Lonnie Chisenhall (CLE): 126 G, .286 AVG., .767 OPS, 8 HR, 57 RBI
No offense to Lonnie Chisenhall, but this one defines no-brainer.
Mookie Betts isn't merely the best right fielder in this series. He's quite possibly the best right fielder in baseball. And he might be the AL MVP.
The 23-year-old broke out in every sense of the term, and he wound up posting the third-best WAR in the game at 7.7, behind only the Los Angeles Angels' Mike Trout (9.4) and Chicago Cubs' Kris Bryant (8.4).
"The scary part is the best has yet to come for him," designated hitter David Ortiz said of his young teammate, per USA Today's Bob Nightengale. "You watch. He's going to do things for this franchise that no one has ever done before."
Advantage: Red Sox
David Ortiz (BOS): 151 G, .315 AVG., 1.021 OPS, 38 HR, 127 RBI
Carlos Santana (CLE): 158 G, .259 AVG., .865 OPS, 34 HR, 87 RBI
To his credit, Carlos Santana isn't blown out of the frame here, even with Ortiz's ludicrous goodbye stat line.
But Ortiz doesn't merely win on the numbers. He gets the nod for his sterling postseason resume, which includes a .962 OPS in 82 games, countless huge moments and three rings.
Can Big Papi make it four? It would be incredible. Then again, so is a 40-year-old dude doing the things he is.
Advantage: Red Sox
Red Sox's Projected Rotation
RHP Rick Porcello: 22-4, 3.15 ERA, 223 IP, 32 BB, 189 SO
LHP David Price: 17-9, 3.99 ERA, 230 IP, 50 BB, 228 SO
RHP Clay Buchholz: 8-10, 4.78 ERA, 139.1 IP, 55 BB, 93 SO
LHP Eduardo Rodriguez: 3-7, 4.71 ERA, 107 IP, 40 BB, 100 SO
Indians' Projected Rotation
RHP Trevor Bauer: 12-8, 4.26 ERA, 190 IP, 70 BB, 168 SO
RHP Corey Kluber: 18-9, 3.14 ERA, 215 IP, 57 BB, 227 SO
RHP Josh Tomlin: 13-9, 4.40 ERA, 174 IP, 20 BB, 118 SO
Game 1 starter Trevor Bauer coughed up 19 earned runs over his final four starts. Ace Corey Kluber is recovering from a quad injury. And Josh Tomlin lost six of his final eight decisions.
Quite simply, this isn't how Cleveland drew it up.
As for the Red Sox, they need Rick Porcello (4.41 postseason ERA) and especially David Price (5.12 postseason ERA) to overcome their October demons. And they'll hope to get something from Clay Buchholz, who went 3-0 in September, and 23-year-old sophomore Eduardo Rodriguez.
This isn't an unmitigated strength for Boston. But the Indians' unfortunate injuries tip the scales in the Red Sox's direction.
Advantage: Red Sox
Red Sox's Projected Bullpen
RHP Matt Barnes: 62 G, 4.05 ERA, 31 BB, 71 SO, 1 SV
RHP Heath Hembree: 38 G, 2.65 ERA, 17 BB, 47 SO
RHP Joe Kelly: 20 G, 5.18 ERA, 24 BB, 48 SO
RHP Craig Kimbrel: 57 G, 3.40 ERA, 30 BB, 83 SO, 31 SV
LHP Drew Pomeranz: 14 G, 4.59 ERA, 24 BB, 71 SO
LHP Robbie Ross Jr.: 54 G, 3.25 ERA, 23 BB, 56 SO
RHP Koji Uehara: 50 G, 3.45 ERA, 11 BB, 63 SO, 7 SV
RHP Brad Ziegler: 33 G, 1.52 ERA, 11 BB, 31 SO, 4 SV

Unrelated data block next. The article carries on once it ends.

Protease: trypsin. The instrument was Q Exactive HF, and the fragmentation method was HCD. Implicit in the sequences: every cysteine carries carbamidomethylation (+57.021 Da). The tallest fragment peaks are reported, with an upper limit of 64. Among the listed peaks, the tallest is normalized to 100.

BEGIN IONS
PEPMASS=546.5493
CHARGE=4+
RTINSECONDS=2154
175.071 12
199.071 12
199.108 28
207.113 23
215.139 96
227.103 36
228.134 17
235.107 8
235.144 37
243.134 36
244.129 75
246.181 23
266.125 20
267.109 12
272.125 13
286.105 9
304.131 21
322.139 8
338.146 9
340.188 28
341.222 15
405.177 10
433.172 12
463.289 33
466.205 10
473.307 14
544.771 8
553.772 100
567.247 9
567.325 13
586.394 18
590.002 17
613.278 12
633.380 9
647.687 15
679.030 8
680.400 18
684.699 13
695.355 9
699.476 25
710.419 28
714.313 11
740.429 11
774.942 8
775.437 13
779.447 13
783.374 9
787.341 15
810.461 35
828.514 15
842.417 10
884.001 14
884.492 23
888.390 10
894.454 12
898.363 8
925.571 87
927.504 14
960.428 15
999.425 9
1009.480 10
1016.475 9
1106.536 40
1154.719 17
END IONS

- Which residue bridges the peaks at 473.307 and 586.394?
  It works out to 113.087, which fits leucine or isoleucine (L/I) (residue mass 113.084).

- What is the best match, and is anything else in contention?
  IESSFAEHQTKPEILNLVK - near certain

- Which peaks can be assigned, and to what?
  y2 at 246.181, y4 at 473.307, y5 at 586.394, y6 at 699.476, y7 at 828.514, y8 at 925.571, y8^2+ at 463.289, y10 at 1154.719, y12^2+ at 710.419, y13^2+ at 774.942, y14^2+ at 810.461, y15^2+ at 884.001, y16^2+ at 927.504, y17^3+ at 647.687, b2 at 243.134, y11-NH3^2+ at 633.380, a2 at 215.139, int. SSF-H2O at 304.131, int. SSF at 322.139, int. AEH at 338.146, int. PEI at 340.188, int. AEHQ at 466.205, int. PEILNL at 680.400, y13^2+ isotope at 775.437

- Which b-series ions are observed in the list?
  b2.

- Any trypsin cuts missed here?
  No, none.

Indians' Projected Bullpen
RHP Cody Allen: 67 G, 2.51 ERA, 27 BB, 87 SO, 32 SV
RHP Cody Anderson: 19 G, 6.68 ERA, 13 BB, 54 SO
RHP Mike Clevinger: 17 G, 5.26 ERA, 29 BB, 50 SO
RHP Jeff Manship: 53 G, 3.12 ERA, 22 BB, 36 SO
RHP Zach McAllister: 53 G, 3.44 ERA, 23 BB, 54 SO
LHP Andrew Miller: 26 G, 1.55 ERA, 2 BB, 46 SO, 3 SV
RHP Dan Otero: 62 G, 1.53 ERA, 10 BB, 57 SO, 1 SV
RHP Bryan Shaw: 75 G, 3.24 ERA, 28 BB, 69 SO, 1 SV
The Indians bullpen posted the fourth-best ERA in baseball at 3.45. The trade-deadline addition of Andrew Miller only strengthened the unit, which Cleveland will have to rely on heavily given its thin rotation.
The Red Sox pen was mostly solid as well, but there are red flags after closer Craig Kimbrel gave up six earned runs in his final four appearances.
This isn't a weakness for either side, but we'll give it to Cleveland, particularly with Miller ready to go multiple innings as needed.
Cleveland skipper Terry Francona won a pair of titles at the helm with Boston, so this isn't just any series for him.
Red Sox manager John Farrell, meanwhile, spent five seasons with the Indians as a player.
Farrell has also gotten himself a ring as a manager with Boston, and he owns a career .688 postseason winning percentage to Francona's .609.
Francona insisted his Beantown backstory won't affect him.
"That won't enter into anything," he said, per Dan Shaughnessy of the Boston Globe. "I would be excited to play anybody anywhere. It's the playoffs."
Grading managers is always tough. Given their similar track records and intertwined history, it's especially difficult to judge Francona vs. Farrell.
So we'll call it a draw.
Sorry to hammer this point into the ground, but the Indians were dealt a crushing blow when they lost Carrasco and Salazar.
Now, they have to face arguably the best offensive team in baseball with two-fifths of their starting rotation sidelined. Even with home-field advantage, some dangerous bats of their own and a stout bullpen, that's a tall order.
It says here it'll be too tall.
Cleveland could certainly steal one, particularly with Kluber on the hill in Game 2. But we'll go so far as to call for a clean Boston sweep, with Ortiz, Betts and Co. going wild and the Sox's arms holding up their end of the bargain.
Prediction: Red Sox in three